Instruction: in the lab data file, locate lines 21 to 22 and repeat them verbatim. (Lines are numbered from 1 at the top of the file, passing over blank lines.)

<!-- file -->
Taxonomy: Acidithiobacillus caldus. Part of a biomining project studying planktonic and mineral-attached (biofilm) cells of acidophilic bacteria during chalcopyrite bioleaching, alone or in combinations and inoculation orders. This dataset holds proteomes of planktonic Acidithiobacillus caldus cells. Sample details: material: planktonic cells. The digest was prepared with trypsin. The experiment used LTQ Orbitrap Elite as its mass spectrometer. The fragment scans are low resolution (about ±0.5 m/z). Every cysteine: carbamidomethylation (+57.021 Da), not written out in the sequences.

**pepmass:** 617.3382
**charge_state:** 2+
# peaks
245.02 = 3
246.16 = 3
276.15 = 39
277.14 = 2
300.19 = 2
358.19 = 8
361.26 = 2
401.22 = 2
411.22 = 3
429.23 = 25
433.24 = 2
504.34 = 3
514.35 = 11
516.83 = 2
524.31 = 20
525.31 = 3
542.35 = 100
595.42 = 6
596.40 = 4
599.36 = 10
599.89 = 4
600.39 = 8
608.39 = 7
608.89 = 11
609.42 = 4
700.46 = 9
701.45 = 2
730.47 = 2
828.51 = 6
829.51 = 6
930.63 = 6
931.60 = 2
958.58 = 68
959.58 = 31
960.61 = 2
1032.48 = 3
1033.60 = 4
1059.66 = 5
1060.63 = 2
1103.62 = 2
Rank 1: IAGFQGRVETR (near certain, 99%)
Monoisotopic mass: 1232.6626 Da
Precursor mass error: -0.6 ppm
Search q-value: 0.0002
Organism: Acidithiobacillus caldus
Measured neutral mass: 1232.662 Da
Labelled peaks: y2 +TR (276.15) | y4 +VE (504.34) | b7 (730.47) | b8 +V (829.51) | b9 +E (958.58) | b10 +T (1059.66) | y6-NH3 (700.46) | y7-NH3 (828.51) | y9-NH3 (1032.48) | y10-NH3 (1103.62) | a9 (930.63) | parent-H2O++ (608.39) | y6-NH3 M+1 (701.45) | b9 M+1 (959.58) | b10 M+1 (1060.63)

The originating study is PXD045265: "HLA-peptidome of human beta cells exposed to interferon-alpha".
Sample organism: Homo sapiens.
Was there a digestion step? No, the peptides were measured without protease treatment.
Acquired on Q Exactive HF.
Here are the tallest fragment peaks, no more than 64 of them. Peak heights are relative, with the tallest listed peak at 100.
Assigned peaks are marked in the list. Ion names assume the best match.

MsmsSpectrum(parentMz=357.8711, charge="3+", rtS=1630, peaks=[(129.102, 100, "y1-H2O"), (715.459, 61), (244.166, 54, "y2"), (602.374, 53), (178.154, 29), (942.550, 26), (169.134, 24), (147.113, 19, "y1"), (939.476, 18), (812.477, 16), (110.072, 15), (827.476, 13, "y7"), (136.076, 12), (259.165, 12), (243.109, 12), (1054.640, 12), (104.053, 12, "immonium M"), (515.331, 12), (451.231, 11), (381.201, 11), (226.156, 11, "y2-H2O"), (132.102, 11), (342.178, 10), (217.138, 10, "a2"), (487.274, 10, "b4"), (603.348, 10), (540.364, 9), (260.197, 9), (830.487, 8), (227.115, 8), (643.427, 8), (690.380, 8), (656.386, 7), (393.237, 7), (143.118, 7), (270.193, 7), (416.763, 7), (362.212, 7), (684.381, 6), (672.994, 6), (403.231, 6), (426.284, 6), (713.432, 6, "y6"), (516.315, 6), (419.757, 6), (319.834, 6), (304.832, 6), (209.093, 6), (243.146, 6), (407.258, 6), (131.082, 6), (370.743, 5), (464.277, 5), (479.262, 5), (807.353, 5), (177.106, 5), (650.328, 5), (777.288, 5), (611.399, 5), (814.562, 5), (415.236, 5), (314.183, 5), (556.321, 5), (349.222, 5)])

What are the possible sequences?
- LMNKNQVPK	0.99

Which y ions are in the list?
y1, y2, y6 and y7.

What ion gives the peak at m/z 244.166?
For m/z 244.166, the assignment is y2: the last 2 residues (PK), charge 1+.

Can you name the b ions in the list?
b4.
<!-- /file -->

542.35 = 100
595.42 = 6